Silicon is the second most abundant element within Earth’s crust and is necessary for the livelihood of protists, plants, and animals. Maybe best known, silica (SiO2 or opal) is used by marine organisms such as diatoms and rhizarians to build their glassy and often beautiful shells. Less widely appreciated is that many plants, especially grasses like rice, contain 5-10% of their dry weight as silicon. It performs vital functions, such as contributing to the strength of the stems, improved drought tolerance, and heightened resistance to fungal and bacterial infections. When it comes to animals, silicon is an essential element, albeit required in small amounts. It is necessary for making collagen and bone and thus is found in bone-making cells, especially in their mitochondria. (All told, the human body naturally carries about one gram of silicon.) And beyond Earth, it is fodder for science fiction writers who look to silicon as an alternative to carbon-based life (need proof?– silica was found on Mars by the rover Spirit). Yet despite all of the ways that silicon contributes to the vitality of living systems, its biogeochemical cycle has been neglected.
It is in the oceans that the silicon cycle predominates. Here is where most of the exchanges of this element take place. Much of it is in the form of silica (SiO2) originating from rivers and glaciers, submarine volcanic activity and its hydrothermal vents, plus from the weathering of marine basalt. The amount entering the oceans is impressive, totaling more than 108 tons per year. Recycling of silica via biological activities varies from place to place but it involves about 10% of the total dissolved silica per year, which is a staggering amount. Diatoms account for the majority of this turnover, followed by Rhizaria, some flagellates, and some sponges.
A recent paper describes the unexpected role for certain rhizarias in the recycling of silica. But first, what are the Rhizaria? They are giant ameboid protists (a half a mm across or greater) that include two major groups, the Radiolaria, known for sporting many needle-like pseudopods, and the lesser-studied Phaeodarea, which were recently split off from the Radiolaria on phylogenetic grounds. Both group make siliceous shells and in therein they differ from the equally fascinating Foraminifera, whose shells are made of calcium carbonate.
The researchers got their samples off the coast of California from depths down to 500 meters. They measured the silica content of 65 Pheodarea specimens, which turned out to be 0.37–43.42 μg Si/cell. With this information at hand, they calculated the silica flux between the various layers of the ocean. It was known already that the transport of silica between the upper, light-receiving layer and the dark layer (starting at 200 meters down) by pheodarians is only 10% of the total. These investigators found that at greater depths (the 200-1000-meter-deep mesopelagic zone), the values were surprisingly higher, reaching 26% of the total silica flux. Being so large and with their high silica content, pheodareans sink at faster rates (23 m/day) than smaller species. Such transport of large amounts of silica to the bottom of the ocean is likely to have a large influence on the silica cycle. In this study you will also find how the parameters of silica transport vary with geography and climate.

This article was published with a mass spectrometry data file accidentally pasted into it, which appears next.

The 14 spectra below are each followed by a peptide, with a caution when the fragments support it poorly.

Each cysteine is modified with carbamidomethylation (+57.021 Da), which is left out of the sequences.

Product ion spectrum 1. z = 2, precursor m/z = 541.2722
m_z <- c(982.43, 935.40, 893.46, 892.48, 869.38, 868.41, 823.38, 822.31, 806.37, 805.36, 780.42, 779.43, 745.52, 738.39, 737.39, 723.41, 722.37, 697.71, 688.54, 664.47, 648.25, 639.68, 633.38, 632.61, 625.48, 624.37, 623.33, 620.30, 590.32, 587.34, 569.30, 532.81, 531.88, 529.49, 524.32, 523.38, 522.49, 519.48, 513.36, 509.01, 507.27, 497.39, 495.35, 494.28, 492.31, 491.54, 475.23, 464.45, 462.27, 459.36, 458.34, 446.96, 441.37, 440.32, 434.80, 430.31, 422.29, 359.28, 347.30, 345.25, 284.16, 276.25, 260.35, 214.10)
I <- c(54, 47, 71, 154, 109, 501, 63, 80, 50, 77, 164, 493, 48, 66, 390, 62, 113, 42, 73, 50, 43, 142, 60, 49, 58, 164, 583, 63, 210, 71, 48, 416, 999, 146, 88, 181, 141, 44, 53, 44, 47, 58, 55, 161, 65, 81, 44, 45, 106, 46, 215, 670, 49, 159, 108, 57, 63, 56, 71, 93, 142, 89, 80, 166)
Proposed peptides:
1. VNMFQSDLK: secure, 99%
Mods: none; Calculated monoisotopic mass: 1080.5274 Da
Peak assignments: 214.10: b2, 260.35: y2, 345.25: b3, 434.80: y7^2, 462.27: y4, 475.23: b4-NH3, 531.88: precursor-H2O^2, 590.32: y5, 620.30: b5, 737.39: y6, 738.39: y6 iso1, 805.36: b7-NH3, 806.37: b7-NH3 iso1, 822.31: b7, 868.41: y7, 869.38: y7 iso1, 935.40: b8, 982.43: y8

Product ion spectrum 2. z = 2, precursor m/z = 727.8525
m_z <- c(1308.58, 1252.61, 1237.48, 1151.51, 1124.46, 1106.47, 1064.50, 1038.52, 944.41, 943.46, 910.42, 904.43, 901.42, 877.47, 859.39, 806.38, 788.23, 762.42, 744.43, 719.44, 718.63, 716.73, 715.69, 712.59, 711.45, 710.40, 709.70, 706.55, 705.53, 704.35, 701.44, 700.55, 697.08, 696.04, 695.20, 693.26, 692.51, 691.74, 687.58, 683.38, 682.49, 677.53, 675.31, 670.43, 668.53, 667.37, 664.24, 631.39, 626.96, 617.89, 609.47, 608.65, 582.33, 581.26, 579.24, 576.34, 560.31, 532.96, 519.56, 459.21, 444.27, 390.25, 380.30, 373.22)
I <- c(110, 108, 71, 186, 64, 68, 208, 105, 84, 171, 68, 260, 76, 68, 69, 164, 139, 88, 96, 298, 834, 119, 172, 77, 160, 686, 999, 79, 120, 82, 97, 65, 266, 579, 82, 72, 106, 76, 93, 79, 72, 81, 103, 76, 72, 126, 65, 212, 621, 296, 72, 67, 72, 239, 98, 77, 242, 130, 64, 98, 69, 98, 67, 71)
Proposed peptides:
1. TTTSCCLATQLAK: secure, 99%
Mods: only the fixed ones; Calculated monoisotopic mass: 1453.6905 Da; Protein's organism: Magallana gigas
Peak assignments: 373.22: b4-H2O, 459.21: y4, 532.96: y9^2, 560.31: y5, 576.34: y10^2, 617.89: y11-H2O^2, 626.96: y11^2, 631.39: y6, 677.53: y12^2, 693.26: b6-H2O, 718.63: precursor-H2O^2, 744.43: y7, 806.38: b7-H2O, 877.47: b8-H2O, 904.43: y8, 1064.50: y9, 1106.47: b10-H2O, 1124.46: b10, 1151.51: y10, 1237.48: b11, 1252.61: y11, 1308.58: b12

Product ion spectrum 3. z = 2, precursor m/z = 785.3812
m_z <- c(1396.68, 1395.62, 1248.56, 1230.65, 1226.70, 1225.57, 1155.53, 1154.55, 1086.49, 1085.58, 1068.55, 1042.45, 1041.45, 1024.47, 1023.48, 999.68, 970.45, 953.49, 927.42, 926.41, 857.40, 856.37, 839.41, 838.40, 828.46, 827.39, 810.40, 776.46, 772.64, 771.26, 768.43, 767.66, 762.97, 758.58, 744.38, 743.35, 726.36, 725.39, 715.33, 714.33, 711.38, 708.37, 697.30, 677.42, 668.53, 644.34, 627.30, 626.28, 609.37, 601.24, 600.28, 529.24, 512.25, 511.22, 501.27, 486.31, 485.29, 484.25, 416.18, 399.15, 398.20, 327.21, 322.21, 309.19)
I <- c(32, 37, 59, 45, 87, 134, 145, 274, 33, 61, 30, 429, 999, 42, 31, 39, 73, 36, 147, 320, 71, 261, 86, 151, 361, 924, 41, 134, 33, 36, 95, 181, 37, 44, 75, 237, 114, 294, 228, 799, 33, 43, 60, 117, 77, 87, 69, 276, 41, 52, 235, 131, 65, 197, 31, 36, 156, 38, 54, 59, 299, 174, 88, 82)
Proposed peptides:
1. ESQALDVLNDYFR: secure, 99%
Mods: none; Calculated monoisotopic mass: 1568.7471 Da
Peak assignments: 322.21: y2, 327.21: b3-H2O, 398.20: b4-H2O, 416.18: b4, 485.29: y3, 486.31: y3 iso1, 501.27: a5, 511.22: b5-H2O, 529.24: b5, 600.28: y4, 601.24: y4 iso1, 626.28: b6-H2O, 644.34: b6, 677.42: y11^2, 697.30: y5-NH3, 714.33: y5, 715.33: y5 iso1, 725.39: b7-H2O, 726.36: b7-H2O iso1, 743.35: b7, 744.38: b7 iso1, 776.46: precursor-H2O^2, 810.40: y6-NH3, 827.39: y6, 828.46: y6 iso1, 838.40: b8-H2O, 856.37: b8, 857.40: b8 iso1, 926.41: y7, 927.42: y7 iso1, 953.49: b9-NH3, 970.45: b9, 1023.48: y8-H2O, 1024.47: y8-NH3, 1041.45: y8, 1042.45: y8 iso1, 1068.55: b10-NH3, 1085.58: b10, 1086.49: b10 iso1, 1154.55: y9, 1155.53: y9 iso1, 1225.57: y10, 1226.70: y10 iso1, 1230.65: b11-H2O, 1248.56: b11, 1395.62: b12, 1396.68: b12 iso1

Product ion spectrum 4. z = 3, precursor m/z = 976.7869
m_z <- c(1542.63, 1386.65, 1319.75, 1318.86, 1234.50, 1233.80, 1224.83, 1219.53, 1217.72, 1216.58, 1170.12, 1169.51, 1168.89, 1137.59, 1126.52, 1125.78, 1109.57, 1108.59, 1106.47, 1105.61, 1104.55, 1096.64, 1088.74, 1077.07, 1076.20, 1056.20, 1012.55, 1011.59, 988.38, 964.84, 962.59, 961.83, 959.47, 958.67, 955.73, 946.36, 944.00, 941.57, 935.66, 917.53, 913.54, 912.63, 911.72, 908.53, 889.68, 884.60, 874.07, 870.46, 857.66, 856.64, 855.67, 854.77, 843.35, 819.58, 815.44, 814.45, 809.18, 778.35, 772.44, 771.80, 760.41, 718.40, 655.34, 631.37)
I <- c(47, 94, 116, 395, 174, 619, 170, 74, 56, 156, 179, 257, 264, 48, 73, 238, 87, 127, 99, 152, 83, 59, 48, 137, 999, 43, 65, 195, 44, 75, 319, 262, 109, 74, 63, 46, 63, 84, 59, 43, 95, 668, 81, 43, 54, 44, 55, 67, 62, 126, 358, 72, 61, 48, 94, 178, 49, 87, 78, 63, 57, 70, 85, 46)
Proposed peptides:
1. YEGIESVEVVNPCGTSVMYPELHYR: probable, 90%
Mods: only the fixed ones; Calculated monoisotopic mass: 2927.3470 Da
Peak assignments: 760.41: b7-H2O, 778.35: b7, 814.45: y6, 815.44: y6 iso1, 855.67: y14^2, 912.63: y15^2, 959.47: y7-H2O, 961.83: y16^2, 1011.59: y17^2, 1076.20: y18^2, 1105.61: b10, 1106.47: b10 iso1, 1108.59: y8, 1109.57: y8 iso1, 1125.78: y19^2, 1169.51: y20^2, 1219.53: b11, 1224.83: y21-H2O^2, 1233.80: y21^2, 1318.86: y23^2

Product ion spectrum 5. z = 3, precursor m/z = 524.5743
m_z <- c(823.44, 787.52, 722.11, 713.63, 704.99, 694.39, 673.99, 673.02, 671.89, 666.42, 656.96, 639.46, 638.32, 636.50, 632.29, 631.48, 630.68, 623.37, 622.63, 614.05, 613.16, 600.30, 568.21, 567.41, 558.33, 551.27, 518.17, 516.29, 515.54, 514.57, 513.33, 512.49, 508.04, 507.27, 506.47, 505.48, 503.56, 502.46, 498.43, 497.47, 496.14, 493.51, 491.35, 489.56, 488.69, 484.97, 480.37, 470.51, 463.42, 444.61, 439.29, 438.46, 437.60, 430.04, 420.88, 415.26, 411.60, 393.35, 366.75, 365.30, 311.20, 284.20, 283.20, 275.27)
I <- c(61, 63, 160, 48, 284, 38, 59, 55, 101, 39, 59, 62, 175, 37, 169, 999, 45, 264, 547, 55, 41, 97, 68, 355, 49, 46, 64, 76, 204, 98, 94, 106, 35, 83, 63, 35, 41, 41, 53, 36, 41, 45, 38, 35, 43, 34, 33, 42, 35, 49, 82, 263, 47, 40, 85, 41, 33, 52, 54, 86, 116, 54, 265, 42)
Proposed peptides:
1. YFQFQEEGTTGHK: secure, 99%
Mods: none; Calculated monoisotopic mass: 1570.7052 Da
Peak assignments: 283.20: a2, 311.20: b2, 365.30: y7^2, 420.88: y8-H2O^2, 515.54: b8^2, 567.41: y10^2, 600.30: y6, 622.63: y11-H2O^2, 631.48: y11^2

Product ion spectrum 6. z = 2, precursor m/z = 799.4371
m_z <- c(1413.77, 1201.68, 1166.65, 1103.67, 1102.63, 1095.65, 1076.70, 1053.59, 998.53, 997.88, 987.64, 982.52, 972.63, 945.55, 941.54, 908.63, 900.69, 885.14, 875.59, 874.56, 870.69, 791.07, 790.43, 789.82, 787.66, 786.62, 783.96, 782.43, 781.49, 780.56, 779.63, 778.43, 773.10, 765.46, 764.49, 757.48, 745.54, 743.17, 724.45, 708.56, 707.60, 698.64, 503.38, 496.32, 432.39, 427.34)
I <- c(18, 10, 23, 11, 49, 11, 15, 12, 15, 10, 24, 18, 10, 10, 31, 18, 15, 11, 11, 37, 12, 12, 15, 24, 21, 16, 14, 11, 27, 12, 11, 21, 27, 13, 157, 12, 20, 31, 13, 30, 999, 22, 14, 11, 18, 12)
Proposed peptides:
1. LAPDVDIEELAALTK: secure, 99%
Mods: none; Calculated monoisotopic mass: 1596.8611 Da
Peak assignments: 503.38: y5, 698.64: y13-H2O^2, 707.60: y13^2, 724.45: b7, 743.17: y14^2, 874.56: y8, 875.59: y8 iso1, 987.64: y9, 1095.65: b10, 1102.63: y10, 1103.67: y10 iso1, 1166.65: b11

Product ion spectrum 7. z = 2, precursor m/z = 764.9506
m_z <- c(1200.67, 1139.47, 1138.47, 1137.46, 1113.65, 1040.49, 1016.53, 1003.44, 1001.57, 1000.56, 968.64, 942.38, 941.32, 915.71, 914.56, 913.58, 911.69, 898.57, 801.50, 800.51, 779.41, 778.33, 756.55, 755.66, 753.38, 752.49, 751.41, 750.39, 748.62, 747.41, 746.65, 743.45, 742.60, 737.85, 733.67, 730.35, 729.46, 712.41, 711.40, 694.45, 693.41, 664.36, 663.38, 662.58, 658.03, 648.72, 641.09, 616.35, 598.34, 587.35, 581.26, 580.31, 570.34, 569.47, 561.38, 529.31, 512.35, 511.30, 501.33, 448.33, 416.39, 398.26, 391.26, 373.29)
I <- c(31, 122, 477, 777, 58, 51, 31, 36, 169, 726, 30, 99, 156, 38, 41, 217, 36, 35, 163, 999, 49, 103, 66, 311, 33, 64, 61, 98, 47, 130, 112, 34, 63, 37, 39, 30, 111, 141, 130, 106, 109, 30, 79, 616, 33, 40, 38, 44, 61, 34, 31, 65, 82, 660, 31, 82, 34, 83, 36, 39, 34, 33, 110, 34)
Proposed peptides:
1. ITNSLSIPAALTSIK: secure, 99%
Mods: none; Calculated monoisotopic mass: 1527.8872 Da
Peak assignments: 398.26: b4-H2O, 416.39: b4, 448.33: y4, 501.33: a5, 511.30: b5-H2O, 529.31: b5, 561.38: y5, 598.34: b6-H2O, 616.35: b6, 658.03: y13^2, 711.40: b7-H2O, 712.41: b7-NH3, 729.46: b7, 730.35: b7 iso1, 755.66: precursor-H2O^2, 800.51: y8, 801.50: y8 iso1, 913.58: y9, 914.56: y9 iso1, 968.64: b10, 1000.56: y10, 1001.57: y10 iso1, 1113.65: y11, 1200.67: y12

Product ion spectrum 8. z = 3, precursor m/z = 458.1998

There are several practical reasons why these siliceous organisms have been snubbed in comparison with other kinds of plankton. Pheodarea are delicate and break up when gathered with standard plankton nets, they are not well preserved in sediments, and they do not fossilize readily. Given that standard methods for gathering zooplankton specimens don’t work well here, the researchers moved on to a number of specialized techniques, hardly the ones used in a regular microbiological laboratory. They handpicked individual pheodareas from sediments and measured the silica content of single cells ranging in size from 470 to 3,920 μm. To get an estimate of the volumes of the cells, they made morphometric measurements of their length and width. Further, they carried out in situ imagery using an underwater camera rig called the Underwater Vision Profiler 5. This special camera is plunked down into the water column, where it can quantify the vertical distribution of particles >100 mm in size in real time. In addition, they deployed drifting sediment traps that contained a brine with formaldehyde for specimen preservation.
The silicon cycle does not occur in isolation. Quite the contrary, it is intimately connected to the carbon cycle, ergo to our concern for global warming. There is in fact a little appreciated carbonate-silicate cycle that deals with the transformation of silicate rocks to carbonate rocks and back. The former takes place by weathering and sedimentation, the latter by metamorphism and magnetism. This cycle matters a great deal in the carbon cycle and to the rate of release of carbon from rocks. One of the several chemical reactions involved is the formation of carbonic acid in the atmosphere. This is a weak acid, but strong enough to dissolve silicate rocks, releasing soluble silica that eventually finds its way into the oceans to be incorporated into silicate shells, as we saw above. The role of Pheodareans in the carbon cycle is further highlighted here. The shells of dead organisms fall to the ocean floor, eventually to re-form calcium silicates and releasing CO2 in the process (the reaction looks like this: CaCO3(s) + SiO2(s) <=> CaSiO3(s) + CO2(g). In this planet’s history, the predominant reaction was to the left and thus a lot of CO2 was removed from the atmosphere. The result may well have been an ice age. Do you now agree that the silicon cycle deserves greater attention?
I thank David Lipson of San Diego State University for suggesting this paper.
Frontpage image: Phaeodaria from the depth 3000 − 5000 m. Source